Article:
Fourteen Minute Man

You can’t relate, can you? Of course, you can’t. he reverse calls you as the sun goes down with the intent of an impromptu invitation to the dingy bedsitter he resides in. Spicing up the usual preliminaries with a touch of “nimekumiss”, he feigns concern concerning your general well-being because basically, that’s not the point, but a point nonetheless. Hours later, you are both snuggled warmly in his four-by-six bed, which lacks the capacity to accommodate your curvaceous self and his skinny frame, but somehow, space spaces. Don’t ask me how. Tuduum!

Uko sure hiyo jeans haikufinyi?” he rhetorically asks, willingly offering a helping hand.

Amid resistant collaboration on your part, he delivers his honest if not unnecessary (in retrospect) two seconds, sweat dripping from his hairline, which is inclined to ‘backstroke’.

Are you still watching?

(melodious beat)

Tokoki ko loba oh

Tokoki ko yemba

Tokoki ko somba VW na Azda

Azda, Azda, Azda ah

Kombo ya sika ba Zairois ba pesi

Kombo ya Difko ekumadi lelo to poni Azda

Four verses down, seven minutes in, ecstasy up and rising…

VW 1200 baninga, VW, VW, VW, VW, VW

Commander na Azda, Azda kombo ya sika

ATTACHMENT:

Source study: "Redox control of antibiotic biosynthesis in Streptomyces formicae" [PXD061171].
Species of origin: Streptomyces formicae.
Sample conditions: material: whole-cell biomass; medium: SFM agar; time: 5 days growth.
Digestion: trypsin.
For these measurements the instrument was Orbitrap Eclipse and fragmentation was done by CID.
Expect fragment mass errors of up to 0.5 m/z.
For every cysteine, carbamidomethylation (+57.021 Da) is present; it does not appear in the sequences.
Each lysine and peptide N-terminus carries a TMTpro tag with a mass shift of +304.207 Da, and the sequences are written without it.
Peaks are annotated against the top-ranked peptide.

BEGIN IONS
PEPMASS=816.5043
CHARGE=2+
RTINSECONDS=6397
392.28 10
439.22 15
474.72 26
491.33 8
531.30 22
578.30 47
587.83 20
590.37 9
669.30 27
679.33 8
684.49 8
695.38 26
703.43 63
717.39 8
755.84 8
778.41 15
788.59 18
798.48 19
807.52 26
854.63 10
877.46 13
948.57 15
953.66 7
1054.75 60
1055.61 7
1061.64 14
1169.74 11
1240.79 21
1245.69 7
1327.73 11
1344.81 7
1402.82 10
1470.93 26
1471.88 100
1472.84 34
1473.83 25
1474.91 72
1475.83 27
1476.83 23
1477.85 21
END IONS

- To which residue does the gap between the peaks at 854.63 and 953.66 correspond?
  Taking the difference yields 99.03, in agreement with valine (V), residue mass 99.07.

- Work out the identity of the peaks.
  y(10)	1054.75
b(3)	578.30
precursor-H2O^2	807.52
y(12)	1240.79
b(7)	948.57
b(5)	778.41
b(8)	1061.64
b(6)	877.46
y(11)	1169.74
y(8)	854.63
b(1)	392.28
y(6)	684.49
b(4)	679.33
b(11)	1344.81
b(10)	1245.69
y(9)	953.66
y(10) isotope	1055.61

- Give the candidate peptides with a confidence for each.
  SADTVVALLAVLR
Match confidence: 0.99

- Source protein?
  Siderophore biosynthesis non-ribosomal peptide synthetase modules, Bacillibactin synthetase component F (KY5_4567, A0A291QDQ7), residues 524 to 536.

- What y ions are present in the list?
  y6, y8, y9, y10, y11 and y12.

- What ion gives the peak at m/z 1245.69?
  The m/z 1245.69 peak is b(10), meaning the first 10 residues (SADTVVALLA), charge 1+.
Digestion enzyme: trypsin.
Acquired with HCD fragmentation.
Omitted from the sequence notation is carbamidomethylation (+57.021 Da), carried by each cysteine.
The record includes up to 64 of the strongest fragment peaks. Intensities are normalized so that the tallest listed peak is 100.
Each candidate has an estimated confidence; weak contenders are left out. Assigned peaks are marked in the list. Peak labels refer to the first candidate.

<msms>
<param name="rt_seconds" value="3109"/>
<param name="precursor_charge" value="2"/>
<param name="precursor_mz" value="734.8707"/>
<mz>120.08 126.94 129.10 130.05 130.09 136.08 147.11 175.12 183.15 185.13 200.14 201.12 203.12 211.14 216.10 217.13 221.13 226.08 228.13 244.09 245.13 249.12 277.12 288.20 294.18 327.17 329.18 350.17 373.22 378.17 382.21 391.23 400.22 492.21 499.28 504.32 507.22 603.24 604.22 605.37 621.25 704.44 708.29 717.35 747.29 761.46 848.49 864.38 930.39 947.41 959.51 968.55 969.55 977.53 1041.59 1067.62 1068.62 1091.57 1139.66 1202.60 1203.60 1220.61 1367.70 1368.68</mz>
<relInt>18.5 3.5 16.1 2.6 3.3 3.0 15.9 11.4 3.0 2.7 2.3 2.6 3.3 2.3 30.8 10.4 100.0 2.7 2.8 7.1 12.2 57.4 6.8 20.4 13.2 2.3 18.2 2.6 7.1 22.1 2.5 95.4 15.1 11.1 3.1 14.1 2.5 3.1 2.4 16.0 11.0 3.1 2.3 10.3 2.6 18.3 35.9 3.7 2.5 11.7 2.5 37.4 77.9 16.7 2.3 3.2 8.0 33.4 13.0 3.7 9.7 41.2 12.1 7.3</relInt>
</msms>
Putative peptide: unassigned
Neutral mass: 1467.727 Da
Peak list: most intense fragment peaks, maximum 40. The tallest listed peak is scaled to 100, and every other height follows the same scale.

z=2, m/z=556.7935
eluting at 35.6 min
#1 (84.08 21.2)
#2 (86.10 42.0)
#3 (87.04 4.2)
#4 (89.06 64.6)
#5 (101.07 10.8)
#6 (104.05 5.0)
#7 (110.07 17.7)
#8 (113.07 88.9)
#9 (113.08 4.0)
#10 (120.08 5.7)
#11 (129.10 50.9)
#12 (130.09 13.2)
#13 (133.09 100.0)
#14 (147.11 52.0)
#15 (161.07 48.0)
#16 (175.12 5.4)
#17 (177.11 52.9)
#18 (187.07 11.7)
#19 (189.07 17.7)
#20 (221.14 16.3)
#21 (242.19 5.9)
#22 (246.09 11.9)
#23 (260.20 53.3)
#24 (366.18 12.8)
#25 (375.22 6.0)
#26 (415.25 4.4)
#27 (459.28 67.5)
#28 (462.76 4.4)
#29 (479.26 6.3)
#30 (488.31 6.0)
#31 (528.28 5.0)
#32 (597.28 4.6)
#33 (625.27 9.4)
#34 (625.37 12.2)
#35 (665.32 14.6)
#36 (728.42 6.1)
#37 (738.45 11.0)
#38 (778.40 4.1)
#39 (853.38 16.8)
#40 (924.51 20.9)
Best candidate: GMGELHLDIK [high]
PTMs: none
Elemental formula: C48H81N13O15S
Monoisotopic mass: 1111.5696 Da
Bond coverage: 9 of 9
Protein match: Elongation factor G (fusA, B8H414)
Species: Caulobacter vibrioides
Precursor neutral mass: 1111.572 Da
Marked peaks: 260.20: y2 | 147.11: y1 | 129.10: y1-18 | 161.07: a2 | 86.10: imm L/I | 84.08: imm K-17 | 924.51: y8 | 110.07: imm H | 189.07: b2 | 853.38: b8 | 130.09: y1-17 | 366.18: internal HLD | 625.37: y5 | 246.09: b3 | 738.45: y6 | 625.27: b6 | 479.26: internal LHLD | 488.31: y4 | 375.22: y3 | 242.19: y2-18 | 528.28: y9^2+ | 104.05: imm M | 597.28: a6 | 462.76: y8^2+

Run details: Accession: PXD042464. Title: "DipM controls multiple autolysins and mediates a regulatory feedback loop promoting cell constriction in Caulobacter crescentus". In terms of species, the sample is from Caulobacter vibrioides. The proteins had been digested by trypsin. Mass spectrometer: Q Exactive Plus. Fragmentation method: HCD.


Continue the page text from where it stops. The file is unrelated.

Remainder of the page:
(loop verse)

Fourteenth minute. Heave a sigh of contentment. On the contrary, legs are still-still. Not shaking whatsoever.

On a roll. Les Wanyika justifies that hana makosa before making it clear to Fatou about his integrity, adding, “Shauri yako,” moments before supporting the phrase, “ni sisi ndio tuko”, in disguise of Ufukara Sio Kilema.

Franco Luambo Makiadi, backed up by TPOK Jazz, seize the day with Mario, 12600 Lettres and Layile. Be that as it may, you get little to nothing of what is being said, you gyrate vigorously to the lively beats. Ah, Mario!

When Sam Mangwana steps in with Toujours Ok, aided by Franco Luambo Makiadi and TPOK Jazz, you definitely know it’s about time to take it a notch higher and undulate those hips as you revise the moves to employ as Mbilia Bel praises your country, you lovely Kenyan.

You might think it’s Porojo by Kamau Munyua beginning, but it’s actually Sam Mangwana’s Bana Ba Cameroun. The ‘slap is certified’ as Madilu System decides to call it a day with Sansa Ya Papier and RTC Riva. However, it’s not a day unless Awilo Longomba and Jocelyne Beroard fire up your being with a dose of Coupe Bibamba.

(Maroon Commandos’ Charonyi Ni Wasi playing in real life, but of good cheer we are, aren’t we?)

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